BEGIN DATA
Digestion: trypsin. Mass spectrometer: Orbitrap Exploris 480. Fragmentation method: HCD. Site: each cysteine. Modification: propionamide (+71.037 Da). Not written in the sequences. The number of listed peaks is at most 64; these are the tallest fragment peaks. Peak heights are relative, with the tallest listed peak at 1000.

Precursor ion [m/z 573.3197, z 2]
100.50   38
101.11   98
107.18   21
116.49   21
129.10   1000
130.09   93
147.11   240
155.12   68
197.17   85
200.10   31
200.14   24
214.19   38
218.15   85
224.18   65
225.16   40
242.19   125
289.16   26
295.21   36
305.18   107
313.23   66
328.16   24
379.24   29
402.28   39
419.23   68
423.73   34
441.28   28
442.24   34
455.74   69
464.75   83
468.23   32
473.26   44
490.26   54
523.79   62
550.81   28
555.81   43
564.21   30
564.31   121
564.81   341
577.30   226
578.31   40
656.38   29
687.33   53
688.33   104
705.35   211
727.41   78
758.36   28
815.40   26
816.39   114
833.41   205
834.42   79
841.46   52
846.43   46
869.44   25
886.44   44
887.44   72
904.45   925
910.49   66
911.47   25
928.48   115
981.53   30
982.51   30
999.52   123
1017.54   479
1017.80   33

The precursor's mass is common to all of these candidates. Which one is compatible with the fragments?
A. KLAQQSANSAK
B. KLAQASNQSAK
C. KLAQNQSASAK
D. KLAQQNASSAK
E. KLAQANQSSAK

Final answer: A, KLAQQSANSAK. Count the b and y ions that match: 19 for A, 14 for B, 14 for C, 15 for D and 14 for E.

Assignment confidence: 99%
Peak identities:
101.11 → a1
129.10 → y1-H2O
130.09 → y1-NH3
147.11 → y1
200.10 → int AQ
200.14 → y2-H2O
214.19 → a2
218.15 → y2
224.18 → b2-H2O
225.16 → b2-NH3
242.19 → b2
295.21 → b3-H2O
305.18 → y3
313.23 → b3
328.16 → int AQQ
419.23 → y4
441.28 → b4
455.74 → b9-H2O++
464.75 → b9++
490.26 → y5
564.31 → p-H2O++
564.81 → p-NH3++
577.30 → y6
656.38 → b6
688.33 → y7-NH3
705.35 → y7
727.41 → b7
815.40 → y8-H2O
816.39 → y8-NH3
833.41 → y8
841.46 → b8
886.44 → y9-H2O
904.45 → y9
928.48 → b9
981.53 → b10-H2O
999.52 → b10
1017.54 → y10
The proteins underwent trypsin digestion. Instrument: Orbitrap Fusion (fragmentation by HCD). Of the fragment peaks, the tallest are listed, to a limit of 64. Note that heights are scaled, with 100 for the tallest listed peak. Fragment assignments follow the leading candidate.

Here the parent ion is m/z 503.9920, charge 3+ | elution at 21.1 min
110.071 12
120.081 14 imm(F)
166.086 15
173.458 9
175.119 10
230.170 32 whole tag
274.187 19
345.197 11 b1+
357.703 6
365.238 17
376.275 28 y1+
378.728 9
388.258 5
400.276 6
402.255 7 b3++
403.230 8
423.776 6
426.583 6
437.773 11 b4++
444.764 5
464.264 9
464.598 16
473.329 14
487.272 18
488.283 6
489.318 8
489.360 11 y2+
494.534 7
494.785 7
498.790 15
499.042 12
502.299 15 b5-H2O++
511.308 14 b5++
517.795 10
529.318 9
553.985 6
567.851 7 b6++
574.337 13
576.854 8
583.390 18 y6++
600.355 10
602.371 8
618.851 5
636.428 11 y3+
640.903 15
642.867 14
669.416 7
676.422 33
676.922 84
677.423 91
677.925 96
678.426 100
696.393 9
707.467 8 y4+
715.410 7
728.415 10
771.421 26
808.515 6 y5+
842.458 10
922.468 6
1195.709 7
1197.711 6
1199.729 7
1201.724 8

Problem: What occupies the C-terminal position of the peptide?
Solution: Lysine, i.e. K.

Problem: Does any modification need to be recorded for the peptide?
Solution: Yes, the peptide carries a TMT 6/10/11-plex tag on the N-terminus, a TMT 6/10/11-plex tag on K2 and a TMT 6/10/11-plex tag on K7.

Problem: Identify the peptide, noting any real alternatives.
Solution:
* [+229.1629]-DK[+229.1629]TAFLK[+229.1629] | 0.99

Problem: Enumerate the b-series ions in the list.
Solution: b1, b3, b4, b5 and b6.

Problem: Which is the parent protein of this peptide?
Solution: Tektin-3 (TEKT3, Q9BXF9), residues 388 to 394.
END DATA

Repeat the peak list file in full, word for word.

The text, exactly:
Digestion: trypsin. Mass spectrometer: Orbitrap Exploris 480. Fragmentation method: HCD. Site: each cysteine. Modification: propionamide (+71.037 Da). Not written in the sequences. The number of listed peaks is at most 64; these are the tallest fragment peaks. Peak heights are relative, with the tallest listed peak at 1000.

Precursor ion [m/z 573.3197, z 2]
100.50   38
101.11   98
107.18   21
116.49   21
129.10   1000
130.09   93
147.11   240
155.12   68
197.17   85
200.10   31
200.14   24
214.19   38
218.15   85
224.18   65
225.16   40
242.19   125
289.16   26
295.21   36
305.18   107
313.23   66
328.16   24
379.24   29
402.28   39
419.23   68
423.73   34
441.28   28
442.24   34
455.74   69
464.75   83
468.23   32
473.26   44
490.26   54
523.79   62
550.81   28
555.81   43
564.21   30
564.31   121
564.81   341
577.30   226
578.31   40
656.38   29
687.33   53
688.33   104
705.35   211
727.41   78
758.36   28
815.40   26
816.39   114
833.41   205
834.42   79
841.46   52
846.43   46
869.44   25
886.44   44
887.44   72
904.45   925
910.49   66
911.47   25
928.48   115
981.53   30
982.51   30
999.52   123
1017.54   479
1017.80   33

The precursor's mass is common to all of these candidates. Which one is compatible with the fragments?
A. KLAQQSANSAK
B. KLAQASNQSAK
C. KLAQNQSASAK
D. KLAQQNASSAK
E. KLAQANQSSAK

Final answer: A, KLAQQSANSAK. Count the b and y ions that match: 19 for A, 14 for B, 14 for C, 15 for D and 14 for E.

Assignment confidence: 99%
Peak identities:
101.11 → a1
129.10 → y1-H2O
130.09 → y1-NH3
147.11 → y1
200.10 → int AQ
200.14 → y2-H2O
214.19 → a2
218.15 → y2
224.18 → b2-H2O
225.16 → b2-NH3
242.19 → b2
295.21 → b3-H2O
305.18 → y3
313.23 → b3
328.16 → int AQQ
419.23 → y4
441.28 → b4
455.74 → b9-H2O++
464.75 → b9++
490.26 → y5
564.31 → p-H2O++
564.81 → p-NH3++
577.30 → y6
656.38 → b6
688.33 → y7-NH3
705.35 → y7
727.41 → b7
815.40 → y8-H2O
816.39 → y8-NH3
833.41 → y8
841.46 → b8
886.44 → y9-H2O
904.45 → y9
928.48 → b9
981.53 → b10-H2O
999.52 → b10
1017.54 → y10
The proteins underwent trypsin digestion. Instrument: Orbitrap Fusion (fragmentation by HCD). Of the fragment peaks, the tallest are listed, to a limit of 64. Note that heights are scaled, with 100 for the tallest listed peak. Fragment assignments follow the leading candidate.

Here the parent ion is m/z 503.9920, charge 3+ | elution at 21.1 min
110.071 12
120.081 14 imm(F)
166.086 15
173.458 9
175.119 10
230.170 32 whole tag
274.187 19
345.197 11 b1+
357.703 6
365.238 17
376.275 28 y1+
378.728 9
388.258 5
400.276 6
402.255 7 b3++
403.230 8
423.776 6
426.583 6
437.773 11 b4++
444.764 5
464.264 9
464.598 16
473.329 14
487.272 18
488.283 6
489.318 8
489.360 11 y2+
494.534 7
494.785 7
498.790 15
499.042 12
502.299 15 b5-H2O++
511.308 14 b5++
517.795 10
529.318 9
553.985 6
567.851 7 b6++
574.337 13
576.854 8
583.390 18 y6++
600.355 10
602.371 8
618.851 5
636.428 11 y3+
640.903 15
642.867 14
669.416 7
676.422 33
676.922 84
677.423 91
677.925 96
678.426 100
696.393 9
707.467 8 y4+
715.410 7
728.415 10
771.421 26
808.515 6 y5+
842.458 10
922.468 6
1195.709 7
1197.711 6
1199.729 7
1201.724 8

Problem: What occupies the C-terminal position of the peptide?
Solution: Lysine, i.e. K.

Problem: Does any modification need to be recorded for the peptide?
Solution: Yes, the peptide carries a TMT 6/10/11-plex tag on the N-terminus, a TMT 6/10/11-plex tag on K2 and a TMT 6/10/11-plex tag on K7.

Problem: Identify the peptide, noting any real alternatives.
Solution:
* [+229.1629]-DK[+229.1629]TAFLK[+229.1629] | 0.99

Problem: Enumerate the b-series ions in the list.
Solution: b1, b3, b4, b5 and b6.

Problem: Which is the parent protein of this peptide?
Solution: Tektin-3 (TEKT3, Q9BXF9), residues 388 to 394.